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Best Divorce Lawyers in Florida: Florida Divorce Attorney
Divorce in Florida, like divorce in most parts of the country, can be a contact sport. The outcome really depends on the two people, as well as the attorneys they both hire. This page provides you with information about divorce in Florida however this does not constitute legal advice.
Divorce in Florida: Frequently asked questions.
What are the grounds for divorce that can be used in Florida?
Usually just irreconcilable differences. But you can also allege mental incapacity if this is a situation that has continued for more than 3 years.
2. What are the residency requirements for divorce in Florida?
At least six months by either spouse.
3. How does the court decide who gets custody?
Floridian courts don’t use the term “custody” anymore to describe the parental relationship. They first of all have a joint custody presumption even though they ultimately decide based on what they deem to be the “best interest of the child.” But they don’t use the term “custody.” Instead they use terms like, “time sharing” and “shared parental responsibility.”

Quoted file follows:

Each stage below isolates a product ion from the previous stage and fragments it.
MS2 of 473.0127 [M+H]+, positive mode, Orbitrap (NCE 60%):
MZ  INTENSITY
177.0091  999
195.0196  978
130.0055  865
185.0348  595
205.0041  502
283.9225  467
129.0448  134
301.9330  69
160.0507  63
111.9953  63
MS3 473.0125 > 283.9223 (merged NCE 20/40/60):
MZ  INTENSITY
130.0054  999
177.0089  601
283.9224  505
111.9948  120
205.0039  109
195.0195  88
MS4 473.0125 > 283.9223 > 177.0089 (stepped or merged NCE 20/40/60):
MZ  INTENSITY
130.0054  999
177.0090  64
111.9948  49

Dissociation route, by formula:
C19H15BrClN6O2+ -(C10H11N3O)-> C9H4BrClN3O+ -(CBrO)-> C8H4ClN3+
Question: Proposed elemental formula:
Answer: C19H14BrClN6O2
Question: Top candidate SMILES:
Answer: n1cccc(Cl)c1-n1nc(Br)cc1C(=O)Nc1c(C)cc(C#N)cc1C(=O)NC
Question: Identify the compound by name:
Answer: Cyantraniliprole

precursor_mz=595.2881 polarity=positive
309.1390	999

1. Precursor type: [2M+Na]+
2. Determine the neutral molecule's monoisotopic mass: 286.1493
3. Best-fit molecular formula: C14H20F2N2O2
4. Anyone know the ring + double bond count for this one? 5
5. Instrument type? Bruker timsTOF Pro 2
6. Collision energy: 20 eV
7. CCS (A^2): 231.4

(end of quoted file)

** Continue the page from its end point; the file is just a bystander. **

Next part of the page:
4. Will I have to split everything 50/50 automatically with my ex?
No. Florida is an equitable distribution state, not a community property state. The courts will decide what is equitable or fair. If it turns out that equity demands a 50/50 split, that is exactly what the court will do.
5. How long does the divorce process in Florida take?
It depends on whether it is contested or uncontested. Uncontested divorces can take 4-10 weeks depending on the circuit. Contested divorces take from 6 months to a year or longer, on average.
6. Is it necessary for me to go to court or can I do the divorce papers online?
If your case is uncontested, usually your attorney can file it electronically and you do not have to set foot into a courtroom. But if your divorce is contested and you do not agree on every detail with your spouse, it will be put on the docket and you will have to attend at least one hearing until the court is settled or goes to trial. In some circuits you may have to go to what’s called a “case management conference.”